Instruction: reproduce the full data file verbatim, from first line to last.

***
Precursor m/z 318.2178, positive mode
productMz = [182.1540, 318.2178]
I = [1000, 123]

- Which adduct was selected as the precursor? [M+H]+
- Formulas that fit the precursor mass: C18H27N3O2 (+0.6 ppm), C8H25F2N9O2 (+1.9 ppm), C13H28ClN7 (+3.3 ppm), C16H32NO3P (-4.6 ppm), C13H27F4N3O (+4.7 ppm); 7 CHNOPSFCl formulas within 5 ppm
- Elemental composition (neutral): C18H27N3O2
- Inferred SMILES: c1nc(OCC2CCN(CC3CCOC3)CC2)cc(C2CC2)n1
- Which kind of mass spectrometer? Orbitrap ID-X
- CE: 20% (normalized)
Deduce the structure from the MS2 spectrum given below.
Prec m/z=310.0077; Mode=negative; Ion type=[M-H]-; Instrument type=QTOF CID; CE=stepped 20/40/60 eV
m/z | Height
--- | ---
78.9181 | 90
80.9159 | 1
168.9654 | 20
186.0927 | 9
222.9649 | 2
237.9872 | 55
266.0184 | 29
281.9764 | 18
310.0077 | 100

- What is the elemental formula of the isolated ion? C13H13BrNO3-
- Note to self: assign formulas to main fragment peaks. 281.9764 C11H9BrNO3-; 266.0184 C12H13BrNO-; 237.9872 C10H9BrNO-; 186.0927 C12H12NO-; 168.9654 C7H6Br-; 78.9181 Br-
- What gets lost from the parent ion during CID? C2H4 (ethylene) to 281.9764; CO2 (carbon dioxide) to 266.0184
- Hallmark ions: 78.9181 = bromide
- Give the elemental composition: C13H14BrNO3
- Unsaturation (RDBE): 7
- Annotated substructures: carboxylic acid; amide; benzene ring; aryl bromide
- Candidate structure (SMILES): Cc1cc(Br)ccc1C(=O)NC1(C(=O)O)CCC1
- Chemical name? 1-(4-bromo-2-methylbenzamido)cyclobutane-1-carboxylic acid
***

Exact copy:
Precursor m/z 318.2178, positive mode
productMz = [182.1540, 318.2178]
I = [1000, 123]

- Which adduct was selected as the precursor? [M+H]+
- Formulas that fit the precursor mass: C18H27N3O2 (+0.6 ppm), C8H25F2N9O2 (+1.9 ppm), C13H28ClN7 (+3.3 ppm), C16H32NO3P (-4.6 ppm), C13H27F4N3O (+4.7 ppm); 7 CHNOPSFCl formulas within 5 ppm
- Elemental composition (neutral): C18H27N3O2
- Inferred SMILES: c1nc(OCC2CCN(CC3CCOC3)CC2)cc(C2CC2)n1
- Which kind of mass spectrometer? Orbitrap ID-X
- CE: 20% (normalized)
Deduce the structure from the MS2 spectrum given below.
Prec m/z=310.0077; Mode=negative; Ion type=[M-H]-; Instrument type=QTOF CID; CE=stepped 20/40/60 eV
m/z | Height
--- | ---
78.9181 | 90
80.9159 | 1
168.9654 | 20
186.0927 | 9
222.9649 | 2
237.9872 | 55
266.0184 | 29
281.9764 | 18
310.0077 | 100

- What is the elemental formula of the isolated ion? C13H13BrNO3-
- Note to self: assign formulas to main fragment peaks. 281.9764 C11H9BrNO3-; 266.0184 C12H13BrNO-; 237.9872 C10H9BrNO-; 186.0927 C12H12NO-; 168.9654 C7H6Br-; 78.9181 Br-
- What gets lost from the parent ion during CID? C2H4 (ethylene) to 281.9764; CO2 (carbon dioxide) to 266.0184
- Hallmark ions: 78.9181 = bromide
- Give the elemental composition: C13H14BrNO3
- Unsaturation (RDBE): 7
- Annotated substructures: carboxylic acid; amide; benzene ring; aryl bromide
- Candidate structure (SMILES): Cc1cc(Br)ccc1C(=O)NC1(C(=O)O)CCC1
- Chemical name? 1-(4-bromo-2-methylbenzamido)cyclobutane-1-carboxylic acid